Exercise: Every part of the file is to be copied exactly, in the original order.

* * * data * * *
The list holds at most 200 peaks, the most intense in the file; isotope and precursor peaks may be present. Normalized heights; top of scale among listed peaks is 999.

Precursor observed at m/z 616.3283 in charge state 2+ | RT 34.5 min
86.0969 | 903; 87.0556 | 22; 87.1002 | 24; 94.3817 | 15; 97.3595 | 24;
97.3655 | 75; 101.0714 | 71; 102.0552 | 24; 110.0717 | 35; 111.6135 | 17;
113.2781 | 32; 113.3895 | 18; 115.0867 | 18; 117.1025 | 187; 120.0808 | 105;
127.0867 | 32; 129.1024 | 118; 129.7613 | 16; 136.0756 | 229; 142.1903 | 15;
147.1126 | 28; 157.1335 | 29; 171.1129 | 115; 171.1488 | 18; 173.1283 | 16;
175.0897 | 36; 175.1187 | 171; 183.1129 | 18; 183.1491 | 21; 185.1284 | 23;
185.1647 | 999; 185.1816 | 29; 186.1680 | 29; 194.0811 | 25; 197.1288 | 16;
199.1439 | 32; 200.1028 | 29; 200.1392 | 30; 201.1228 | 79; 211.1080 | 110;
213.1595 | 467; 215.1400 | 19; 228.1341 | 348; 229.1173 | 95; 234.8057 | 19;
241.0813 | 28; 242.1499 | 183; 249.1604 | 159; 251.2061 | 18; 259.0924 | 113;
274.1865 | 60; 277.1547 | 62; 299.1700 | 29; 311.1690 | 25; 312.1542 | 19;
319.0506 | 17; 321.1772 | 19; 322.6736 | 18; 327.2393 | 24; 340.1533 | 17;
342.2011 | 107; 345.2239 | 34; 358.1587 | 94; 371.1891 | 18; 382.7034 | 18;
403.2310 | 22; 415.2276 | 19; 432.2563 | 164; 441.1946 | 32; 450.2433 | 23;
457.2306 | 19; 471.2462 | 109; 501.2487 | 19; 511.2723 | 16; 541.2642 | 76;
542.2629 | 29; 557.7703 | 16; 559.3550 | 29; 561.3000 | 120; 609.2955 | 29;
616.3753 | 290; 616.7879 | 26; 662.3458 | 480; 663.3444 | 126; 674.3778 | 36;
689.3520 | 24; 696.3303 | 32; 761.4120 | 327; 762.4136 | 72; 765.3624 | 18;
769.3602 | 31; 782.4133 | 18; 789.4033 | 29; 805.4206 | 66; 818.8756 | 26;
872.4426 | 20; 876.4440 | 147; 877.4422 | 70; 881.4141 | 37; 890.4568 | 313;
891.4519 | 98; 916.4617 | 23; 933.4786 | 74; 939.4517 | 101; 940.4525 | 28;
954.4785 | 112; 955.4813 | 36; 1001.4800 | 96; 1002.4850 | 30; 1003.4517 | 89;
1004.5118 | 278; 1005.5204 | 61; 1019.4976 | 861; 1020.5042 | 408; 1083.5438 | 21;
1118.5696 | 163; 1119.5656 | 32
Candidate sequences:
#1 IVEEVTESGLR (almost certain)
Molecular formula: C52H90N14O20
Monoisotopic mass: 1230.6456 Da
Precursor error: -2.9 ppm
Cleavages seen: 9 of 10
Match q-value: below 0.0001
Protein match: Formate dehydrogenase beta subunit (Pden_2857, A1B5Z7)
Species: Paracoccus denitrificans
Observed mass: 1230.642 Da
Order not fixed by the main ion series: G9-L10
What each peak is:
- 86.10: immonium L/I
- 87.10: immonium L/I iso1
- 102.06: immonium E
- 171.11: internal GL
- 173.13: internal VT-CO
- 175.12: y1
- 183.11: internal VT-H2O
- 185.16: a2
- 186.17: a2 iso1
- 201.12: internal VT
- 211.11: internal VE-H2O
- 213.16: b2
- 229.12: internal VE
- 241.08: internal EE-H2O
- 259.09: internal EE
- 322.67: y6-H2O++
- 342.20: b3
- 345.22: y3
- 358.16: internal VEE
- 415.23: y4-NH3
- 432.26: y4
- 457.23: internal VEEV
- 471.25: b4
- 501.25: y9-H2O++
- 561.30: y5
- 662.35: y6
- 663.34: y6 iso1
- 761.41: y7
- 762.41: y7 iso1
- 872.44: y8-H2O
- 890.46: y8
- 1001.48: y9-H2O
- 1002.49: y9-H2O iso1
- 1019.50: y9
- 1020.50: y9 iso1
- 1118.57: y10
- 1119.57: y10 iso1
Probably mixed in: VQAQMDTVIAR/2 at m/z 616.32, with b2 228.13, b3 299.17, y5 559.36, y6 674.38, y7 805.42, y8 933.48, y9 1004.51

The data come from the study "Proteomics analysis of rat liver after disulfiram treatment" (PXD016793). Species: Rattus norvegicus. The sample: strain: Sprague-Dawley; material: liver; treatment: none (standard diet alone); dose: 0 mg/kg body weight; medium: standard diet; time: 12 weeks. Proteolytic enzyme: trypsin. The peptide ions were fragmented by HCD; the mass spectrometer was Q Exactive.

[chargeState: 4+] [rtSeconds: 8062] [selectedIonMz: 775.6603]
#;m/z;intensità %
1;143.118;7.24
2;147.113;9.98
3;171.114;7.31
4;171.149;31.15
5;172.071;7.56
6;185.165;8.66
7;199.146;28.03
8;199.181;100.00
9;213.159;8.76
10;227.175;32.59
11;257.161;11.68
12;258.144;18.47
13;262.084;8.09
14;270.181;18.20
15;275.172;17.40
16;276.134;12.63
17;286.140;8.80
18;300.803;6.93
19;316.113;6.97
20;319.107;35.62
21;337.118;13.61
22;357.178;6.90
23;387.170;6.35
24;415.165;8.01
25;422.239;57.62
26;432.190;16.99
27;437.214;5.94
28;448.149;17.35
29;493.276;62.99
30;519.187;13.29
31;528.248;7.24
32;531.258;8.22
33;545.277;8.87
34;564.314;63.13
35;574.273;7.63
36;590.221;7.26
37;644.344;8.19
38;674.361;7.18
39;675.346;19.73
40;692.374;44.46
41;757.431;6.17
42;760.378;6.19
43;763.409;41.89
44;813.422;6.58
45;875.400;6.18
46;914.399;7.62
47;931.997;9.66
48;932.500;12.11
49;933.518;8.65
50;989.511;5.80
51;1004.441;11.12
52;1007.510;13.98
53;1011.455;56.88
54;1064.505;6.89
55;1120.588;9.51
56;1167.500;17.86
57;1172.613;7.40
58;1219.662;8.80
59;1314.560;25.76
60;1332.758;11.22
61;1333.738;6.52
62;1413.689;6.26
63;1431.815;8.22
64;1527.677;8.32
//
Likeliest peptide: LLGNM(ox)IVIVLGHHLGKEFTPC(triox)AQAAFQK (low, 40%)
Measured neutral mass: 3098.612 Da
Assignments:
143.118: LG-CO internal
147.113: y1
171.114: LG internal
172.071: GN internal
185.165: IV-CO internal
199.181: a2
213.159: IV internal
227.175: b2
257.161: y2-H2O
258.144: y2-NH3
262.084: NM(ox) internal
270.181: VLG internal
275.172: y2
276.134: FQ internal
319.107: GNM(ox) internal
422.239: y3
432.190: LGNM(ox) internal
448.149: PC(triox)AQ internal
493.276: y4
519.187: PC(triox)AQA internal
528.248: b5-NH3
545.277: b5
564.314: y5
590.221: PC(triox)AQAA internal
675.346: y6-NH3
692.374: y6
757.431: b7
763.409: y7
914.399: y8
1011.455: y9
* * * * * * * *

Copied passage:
The list holds at most 200 peaks, the most intense in the file; isotope and precursor peaks may be present. Normalized heights; top of scale among listed peaks is 999.

Precursor observed at m/z 616.3283 in charge state 2+ | RT 34.5 min
86.0969 | 903; 87.0556 | 22; 87.1002 | 24; 94.3817 | 15; 97.3595 | 24;
97.3655 | 75; 101.0714 | 71; 102.0552 | 24; 110.0717 | 35; 111.6135 | 17;
113.2781 | 32; 113.3895 | 18; 115.0867 | 18; 117.1025 | 187; 120.0808 | 105;
127.0867 | 32; 129.1024 | 118; 129.7613 | 16; 136.0756 | 229; 142.1903 | 15;
147.1126 | 28; 157.1335 | 29; 171.1129 | 115; 171.1488 | 18; 173.1283 | 16;
175.0897 | 36; 175.1187 | 171; 183.1129 | 18; 183.1491 | 21; 185.1284 | 23;
185.1647 | 999; 185.1816 | 29; 186.1680 | 29; 194.0811 | 25; 197.1288 | 16;
199.1439 | 32; 200.1028 | 29; 200.1392 | 30; 201.1228 | 79; 211.1080 | 110;
213.1595 | 467; 215.1400 | 19; 228.1341 | 348; 229.1173 | 95; 234.8057 | 19;
241.0813 | 28; 242.1499 | 183; 249.1604 | 159; 251.2061 | 18; 259.0924 | 113;
274.1865 | 60; 277.1547 | 62; 299.1700 | 29; 311.1690 | 25; 312.1542 | 19;
319.0506 | 17; 321.1772 | 19; 322.6736 | 18; 327.2393 | 24; 340.1533 | 17;
342.2011 | 107; 345.2239 | 34; 358.1587 | 94; 371.1891 | 18; 382.7034 | 18;
403.2310 | 22; 415.2276 | 19; 432.2563 | 164; 441.1946 | 32; 450.2433 | 23;
457.2306 | 19; 471.2462 | 109; 501.2487 | 19; 511.2723 | 16; 541.2642 | 76;
542.2629 | 29; 557.7703 | 16; 559.3550 | 29; 561.3000 | 120; 609.2955 | 29;
616.3753 | 290; 616.7879 | 26; 662.3458 | 480; 663.3444 | 126; 674.3778 | 36;
689.3520 | 24; 696.3303 | 32; 761.4120 | 327; 762.4136 | 72; 765.3624 | 18;
769.3602 | 31; 782.4133 | 18; 789.4033 | 29; 805.4206 | 66; 818.8756 | 26;
872.4426 | 20; 876.4440 | 147; 877.4422 | 70; 881.4141 | 37; 890.4568 | 313;
891.4519 | 98; 916.4617 | 23; 933.4786 | 74; 939.4517 | 101; 940.4525 | 28;
954.4785 | 112; 955.4813 | 36; 1001.4800 | 96; 1002.4850 | 30; 1003.4517 | 89;
1004.5118 | 278; 1005.5204 | 61; 1019.4976 | 861; 1020.5042 | 408; 1083.5438 | 21;
1118.5696 | 163; 1119.5656 | 32
Candidate sequences:
#1 IVEEVTESGLR (almost certain)
Molecular formula: C52H90N14O20
Monoisotopic mass: 1230.6456 Da
Precursor error: -2.9 ppm
Cleavages seen: 9 of 10
Match q-value: below 0.0001
Protein match: Formate dehydrogenase beta subunit (Pden_2857, A1B5Z7)
Species: Paracoccus denitrificans
Observed mass: 1230.642 Da
Order not fixed by the main ion series: G9-L10
What each peak is:
- 86.10: immonium L/I
- 87.10: immonium L/I iso1
- 102.06: immonium E
- 171.11: internal GL
- 173.13: internal VT-CO
- 175.12: y1
- 183.11: internal VT-H2O
- 185.16: a2
- 186.17: a2 iso1
- 201.12: internal VT
- 211.11: internal VE-H2O
- 213.16: b2
- 229.12: internal VE
- 241.08: internal EE-H2O
- 259.09: internal EE
- 322.67: y6-H2O++
- 342.20: b3
- 345.22: y3
- 358.16: internal VEE
- 415.23: y4-NH3
- 432.26: y4
- 457.23: internal VEEV
- 471.25: b4
- 501.25: y9-H2O++
- 561.30: y5
- 662.35: y6
- 663.34: y6 iso1
- 761.41: y7
- 762.41: y7 iso1
- 872.44: y8-H2O
- 890.46: y8
- 1001.48: y9-H2O
- 1002.49: y9-H2O iso1
- 1019.50: y9
- 1020.50: y9 iso1
- 1118.57: y10
- 1119.57: y10 iso1
Probably mixed in: VQAQMDTVIAR/2 at m/z 616.32, with b2 228.13, b3 299.17, y5 559.36, y6 674.38, y7 805.42, y8 933.48, y9 1004.51

The data come from the study "Proteomics analysis of rat liver after disulfiram treatment" (PXD016793). Species: Rattus norvegicus. The sample: strain: Sprague-Dawley; material: liver; treatment: none (standard diet alone); dose: 0 mg/kg body weight; medium: standard diet; time: 12 weeks. Proteolytic enzyme: trypsin. The peptide ions were fragmented by HCD; the mass spectrometer was Q Exactive.

[chargeState: 4+] [rtSeconds: 8062] [selectedIonMz: 775.6603]
#;m/z;intensità %
1;143.118;7.24
2;147.113;9.98
3;171.114;7.31
4;171.149;31.15
5;172.071;7.56
6;185.165;8.66
7;199.146;28.03
8;199.181;100.00
9;213.159;8.76
10;227.175;32.59
11;257.161;11.68
12;258.144;18.47
13;262.084;8.09
14;270.181;18.20
15;275.172;17.40
16;276.134;12.63
17;286.140;8.80
18;300.803;6.93
19;316.113;6.97
20;319.107;35.62
21;337.118;13.61
22;357.178;6.90
23;387.170;6.35
24;415.165;8.01
25;422.239;57.62
26;432.190;16.99
27;437.214;5.94
28;448.149;17.35
29;493.276;62.99
30;519.187;13.29
31;528.248;7.24
32;531.258;8.22
33;545.277;8.87
34;564.314;63.13
35;574.273;7.63
36;590.221;7.26
37;644.344;8.19
38;674.361;7.18
39;675.346;19.73
40;692.374;44.46
41;757.431;6.17
42;760.378;6.19
43;763.409;41.89
44;813.422;6.58
45;875.400;6.18
46;914.399;7.62
47;931.997;9.66
48;932.500;12.11
49;933.518;8.65
50;989.511;5.80
51;1004.441;11.12
52;1007.510;13.98
53;1011.455;56.88
54;1064.505;6.89
55;1120.588;9.51
56;1167.500;17.86
57;1172.613;7.40
58;1219.662;8.80
59;1314.560;25.76
60;1332.758;11.22
61;1333.738;6.52
62;1413.689;6.26
63;1431.815;8.22
64;1527.677;8.32
//
Likeliest peptide: LLGNM(ox)IVIVLGHHLGKEFTPC(triox)AQAAFQK (low, 40%)
Measured neutral mass: 3098.612 Da
Assignments:
143.118: LG-CO internal
147.113: y1
171.114: LG internal
172.071: GN internal
185.165: IV-CO internal
199.181: a2
213.159: IV internal
227.175: b2
257.161: y2-H2O
258.144: y2-NH3
262.084: NM(ox) internal
270.181: VLG internal
275.172: y2
276.134: FQ internal
319.107: GNM(ox) internal
422.239: y3
432.190: LGNM(ox) internal
448.149: PC(triox)AQ internal
493.276: y4
519.187: PC(triox)AQA internal
528.248: b5-NH3
545.277: b5
564.314: y5
590.221: PC(triox)AQAA internal
675.346: y6-NH3
692.374: y6
757.431: b7
763.409: y7
914.399: y8
1011.455: y9